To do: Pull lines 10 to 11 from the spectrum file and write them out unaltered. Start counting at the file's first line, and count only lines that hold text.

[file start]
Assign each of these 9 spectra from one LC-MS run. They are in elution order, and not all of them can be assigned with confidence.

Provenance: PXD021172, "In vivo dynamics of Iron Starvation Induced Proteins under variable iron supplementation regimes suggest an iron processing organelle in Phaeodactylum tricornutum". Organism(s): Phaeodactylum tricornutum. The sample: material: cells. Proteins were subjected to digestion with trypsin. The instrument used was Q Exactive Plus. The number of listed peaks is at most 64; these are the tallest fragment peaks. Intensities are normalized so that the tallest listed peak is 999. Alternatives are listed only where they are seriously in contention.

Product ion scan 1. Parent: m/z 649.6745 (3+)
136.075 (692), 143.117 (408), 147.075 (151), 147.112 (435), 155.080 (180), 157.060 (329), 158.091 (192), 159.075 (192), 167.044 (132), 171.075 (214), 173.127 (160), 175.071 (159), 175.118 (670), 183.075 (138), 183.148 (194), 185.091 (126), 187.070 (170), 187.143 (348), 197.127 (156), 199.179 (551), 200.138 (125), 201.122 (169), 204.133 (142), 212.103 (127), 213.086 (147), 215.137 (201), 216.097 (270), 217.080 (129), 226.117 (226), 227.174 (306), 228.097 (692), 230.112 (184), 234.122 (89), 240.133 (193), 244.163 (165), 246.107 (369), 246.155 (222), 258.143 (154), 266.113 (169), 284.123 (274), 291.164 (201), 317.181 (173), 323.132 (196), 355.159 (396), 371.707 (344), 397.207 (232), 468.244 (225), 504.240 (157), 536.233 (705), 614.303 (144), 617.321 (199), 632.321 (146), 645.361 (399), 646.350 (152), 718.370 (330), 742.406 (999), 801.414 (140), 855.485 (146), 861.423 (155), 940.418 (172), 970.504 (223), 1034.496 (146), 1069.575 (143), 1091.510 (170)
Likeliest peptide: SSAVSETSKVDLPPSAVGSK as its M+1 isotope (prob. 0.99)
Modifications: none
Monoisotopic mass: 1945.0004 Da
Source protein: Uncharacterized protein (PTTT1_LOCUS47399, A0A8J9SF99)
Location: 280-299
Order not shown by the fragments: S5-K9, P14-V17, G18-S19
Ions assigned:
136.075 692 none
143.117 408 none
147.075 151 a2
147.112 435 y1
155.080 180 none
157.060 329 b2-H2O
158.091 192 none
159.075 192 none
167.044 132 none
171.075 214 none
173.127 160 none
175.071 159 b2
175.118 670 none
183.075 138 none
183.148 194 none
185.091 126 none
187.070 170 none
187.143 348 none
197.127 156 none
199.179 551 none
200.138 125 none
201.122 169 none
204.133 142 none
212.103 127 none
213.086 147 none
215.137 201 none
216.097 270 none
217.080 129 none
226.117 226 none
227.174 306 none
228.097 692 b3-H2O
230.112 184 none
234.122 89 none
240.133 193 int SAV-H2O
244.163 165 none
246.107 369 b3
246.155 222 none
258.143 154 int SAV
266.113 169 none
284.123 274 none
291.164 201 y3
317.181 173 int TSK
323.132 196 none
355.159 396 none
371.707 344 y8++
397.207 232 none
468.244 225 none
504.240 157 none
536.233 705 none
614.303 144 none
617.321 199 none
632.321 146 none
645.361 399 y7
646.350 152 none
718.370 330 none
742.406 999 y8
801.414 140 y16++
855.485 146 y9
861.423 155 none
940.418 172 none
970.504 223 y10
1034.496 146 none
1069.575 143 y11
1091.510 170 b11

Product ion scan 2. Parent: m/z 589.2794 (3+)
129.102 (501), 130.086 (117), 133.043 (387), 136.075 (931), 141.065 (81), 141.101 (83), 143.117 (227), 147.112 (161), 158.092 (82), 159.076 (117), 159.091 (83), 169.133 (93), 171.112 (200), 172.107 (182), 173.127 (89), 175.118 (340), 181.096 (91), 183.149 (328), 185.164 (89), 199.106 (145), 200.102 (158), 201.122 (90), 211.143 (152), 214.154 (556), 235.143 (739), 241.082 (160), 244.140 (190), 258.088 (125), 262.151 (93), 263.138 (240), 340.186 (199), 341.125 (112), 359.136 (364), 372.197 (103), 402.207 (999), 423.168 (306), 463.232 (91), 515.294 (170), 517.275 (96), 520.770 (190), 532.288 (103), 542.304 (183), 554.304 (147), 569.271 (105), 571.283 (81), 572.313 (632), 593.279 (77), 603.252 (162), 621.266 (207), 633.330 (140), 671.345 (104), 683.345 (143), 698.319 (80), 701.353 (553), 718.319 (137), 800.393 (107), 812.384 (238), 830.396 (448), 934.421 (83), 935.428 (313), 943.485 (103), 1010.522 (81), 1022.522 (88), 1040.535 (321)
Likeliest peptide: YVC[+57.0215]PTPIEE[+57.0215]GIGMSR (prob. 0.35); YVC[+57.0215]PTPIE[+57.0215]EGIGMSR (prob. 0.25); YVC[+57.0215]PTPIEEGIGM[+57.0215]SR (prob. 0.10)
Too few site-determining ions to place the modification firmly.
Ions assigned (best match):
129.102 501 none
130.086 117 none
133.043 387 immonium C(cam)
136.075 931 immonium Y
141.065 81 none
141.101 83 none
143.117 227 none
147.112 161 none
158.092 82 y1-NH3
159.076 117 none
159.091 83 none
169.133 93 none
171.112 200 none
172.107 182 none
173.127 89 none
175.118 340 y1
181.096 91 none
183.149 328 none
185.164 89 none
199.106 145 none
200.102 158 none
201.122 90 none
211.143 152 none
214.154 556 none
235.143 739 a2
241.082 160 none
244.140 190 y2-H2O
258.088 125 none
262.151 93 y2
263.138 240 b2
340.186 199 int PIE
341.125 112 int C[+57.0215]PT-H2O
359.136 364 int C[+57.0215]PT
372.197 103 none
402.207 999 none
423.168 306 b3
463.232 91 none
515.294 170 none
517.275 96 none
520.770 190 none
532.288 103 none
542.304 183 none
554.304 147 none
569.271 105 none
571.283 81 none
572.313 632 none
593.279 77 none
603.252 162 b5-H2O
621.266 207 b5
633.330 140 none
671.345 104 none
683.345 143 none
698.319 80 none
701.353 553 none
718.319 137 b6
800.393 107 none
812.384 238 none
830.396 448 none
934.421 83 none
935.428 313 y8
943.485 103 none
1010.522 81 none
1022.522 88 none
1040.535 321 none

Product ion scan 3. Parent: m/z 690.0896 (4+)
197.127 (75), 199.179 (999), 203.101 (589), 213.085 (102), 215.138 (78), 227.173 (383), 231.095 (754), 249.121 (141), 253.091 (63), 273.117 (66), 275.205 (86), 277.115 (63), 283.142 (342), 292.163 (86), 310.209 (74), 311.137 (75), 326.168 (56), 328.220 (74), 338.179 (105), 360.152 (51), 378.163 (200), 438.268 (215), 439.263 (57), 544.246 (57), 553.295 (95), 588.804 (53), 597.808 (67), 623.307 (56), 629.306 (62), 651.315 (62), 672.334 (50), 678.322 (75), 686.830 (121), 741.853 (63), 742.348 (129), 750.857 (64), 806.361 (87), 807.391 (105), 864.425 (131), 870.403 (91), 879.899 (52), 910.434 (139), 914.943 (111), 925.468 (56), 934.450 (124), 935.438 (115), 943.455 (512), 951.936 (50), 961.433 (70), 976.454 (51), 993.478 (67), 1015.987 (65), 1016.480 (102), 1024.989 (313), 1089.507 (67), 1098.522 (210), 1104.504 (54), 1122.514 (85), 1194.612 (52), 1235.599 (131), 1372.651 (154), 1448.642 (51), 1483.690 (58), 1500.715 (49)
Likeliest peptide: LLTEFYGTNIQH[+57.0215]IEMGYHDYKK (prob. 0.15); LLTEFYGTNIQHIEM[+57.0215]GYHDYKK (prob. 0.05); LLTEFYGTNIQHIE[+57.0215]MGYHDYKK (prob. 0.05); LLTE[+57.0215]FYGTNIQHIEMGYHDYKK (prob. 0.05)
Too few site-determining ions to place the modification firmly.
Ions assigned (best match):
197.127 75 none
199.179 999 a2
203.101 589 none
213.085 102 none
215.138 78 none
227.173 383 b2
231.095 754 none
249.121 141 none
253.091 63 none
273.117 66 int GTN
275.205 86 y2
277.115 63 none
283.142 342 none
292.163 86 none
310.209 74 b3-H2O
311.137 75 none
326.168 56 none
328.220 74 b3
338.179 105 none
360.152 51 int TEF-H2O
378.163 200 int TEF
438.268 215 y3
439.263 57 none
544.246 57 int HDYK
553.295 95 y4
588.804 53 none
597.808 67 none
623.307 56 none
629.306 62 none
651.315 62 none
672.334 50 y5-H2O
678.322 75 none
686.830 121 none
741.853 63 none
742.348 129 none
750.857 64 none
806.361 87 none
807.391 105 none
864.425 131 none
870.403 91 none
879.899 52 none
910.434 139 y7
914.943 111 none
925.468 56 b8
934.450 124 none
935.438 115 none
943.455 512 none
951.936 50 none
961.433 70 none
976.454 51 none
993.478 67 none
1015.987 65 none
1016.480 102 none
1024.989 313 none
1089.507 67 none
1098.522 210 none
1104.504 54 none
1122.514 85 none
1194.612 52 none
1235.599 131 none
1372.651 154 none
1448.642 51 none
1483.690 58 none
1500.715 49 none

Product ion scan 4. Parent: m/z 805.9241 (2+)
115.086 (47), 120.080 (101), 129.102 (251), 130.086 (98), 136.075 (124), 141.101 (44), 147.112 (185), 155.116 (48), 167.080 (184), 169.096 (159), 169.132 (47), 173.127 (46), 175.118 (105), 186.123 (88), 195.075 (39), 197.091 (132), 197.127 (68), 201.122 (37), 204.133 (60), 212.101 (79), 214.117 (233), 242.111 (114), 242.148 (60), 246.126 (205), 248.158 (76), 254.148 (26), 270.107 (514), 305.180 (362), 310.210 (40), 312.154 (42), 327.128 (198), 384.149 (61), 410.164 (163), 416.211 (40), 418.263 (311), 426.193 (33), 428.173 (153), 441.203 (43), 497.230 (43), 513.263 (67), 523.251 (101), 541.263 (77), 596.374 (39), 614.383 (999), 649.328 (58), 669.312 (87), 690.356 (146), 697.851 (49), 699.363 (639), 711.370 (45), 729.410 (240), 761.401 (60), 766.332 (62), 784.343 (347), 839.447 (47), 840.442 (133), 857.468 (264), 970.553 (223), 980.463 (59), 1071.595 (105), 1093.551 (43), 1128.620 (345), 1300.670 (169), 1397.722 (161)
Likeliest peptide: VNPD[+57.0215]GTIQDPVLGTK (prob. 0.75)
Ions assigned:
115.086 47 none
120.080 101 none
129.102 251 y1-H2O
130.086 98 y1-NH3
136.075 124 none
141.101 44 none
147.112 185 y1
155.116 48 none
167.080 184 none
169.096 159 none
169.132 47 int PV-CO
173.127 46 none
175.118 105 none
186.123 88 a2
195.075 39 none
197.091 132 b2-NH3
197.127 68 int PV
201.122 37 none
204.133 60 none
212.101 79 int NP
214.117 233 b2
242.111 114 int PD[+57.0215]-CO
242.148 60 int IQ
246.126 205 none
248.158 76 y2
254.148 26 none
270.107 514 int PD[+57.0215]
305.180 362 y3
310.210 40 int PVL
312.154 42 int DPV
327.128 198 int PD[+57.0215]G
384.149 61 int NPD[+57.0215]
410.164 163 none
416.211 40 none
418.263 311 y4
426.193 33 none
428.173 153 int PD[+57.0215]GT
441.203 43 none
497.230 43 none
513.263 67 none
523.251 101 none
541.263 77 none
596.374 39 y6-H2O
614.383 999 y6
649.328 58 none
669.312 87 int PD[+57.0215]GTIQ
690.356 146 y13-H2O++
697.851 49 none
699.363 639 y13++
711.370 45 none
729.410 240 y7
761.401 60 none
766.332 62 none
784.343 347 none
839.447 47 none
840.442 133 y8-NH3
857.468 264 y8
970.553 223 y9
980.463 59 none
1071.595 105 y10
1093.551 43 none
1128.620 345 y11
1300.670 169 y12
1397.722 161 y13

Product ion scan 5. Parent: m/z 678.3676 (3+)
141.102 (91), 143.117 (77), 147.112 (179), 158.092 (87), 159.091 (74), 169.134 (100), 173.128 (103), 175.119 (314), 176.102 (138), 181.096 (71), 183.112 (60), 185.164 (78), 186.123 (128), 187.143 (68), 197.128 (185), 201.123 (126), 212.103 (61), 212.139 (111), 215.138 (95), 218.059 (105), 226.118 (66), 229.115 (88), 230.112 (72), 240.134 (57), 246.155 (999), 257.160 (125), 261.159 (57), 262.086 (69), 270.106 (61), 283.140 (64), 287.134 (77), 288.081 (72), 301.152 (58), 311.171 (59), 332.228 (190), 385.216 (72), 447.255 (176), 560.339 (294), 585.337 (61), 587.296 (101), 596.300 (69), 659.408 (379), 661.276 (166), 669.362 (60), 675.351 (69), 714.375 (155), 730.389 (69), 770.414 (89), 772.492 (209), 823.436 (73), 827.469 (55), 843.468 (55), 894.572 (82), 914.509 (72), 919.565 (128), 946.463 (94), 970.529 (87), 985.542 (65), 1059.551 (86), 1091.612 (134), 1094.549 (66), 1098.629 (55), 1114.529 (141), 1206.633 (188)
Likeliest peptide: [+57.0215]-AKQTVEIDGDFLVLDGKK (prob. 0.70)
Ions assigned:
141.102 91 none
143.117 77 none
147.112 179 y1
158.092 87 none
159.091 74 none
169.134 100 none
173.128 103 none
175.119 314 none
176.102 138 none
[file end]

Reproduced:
Order not shown by the fragments: S5-K9, P14-V17, G18-S19
Ions assigned: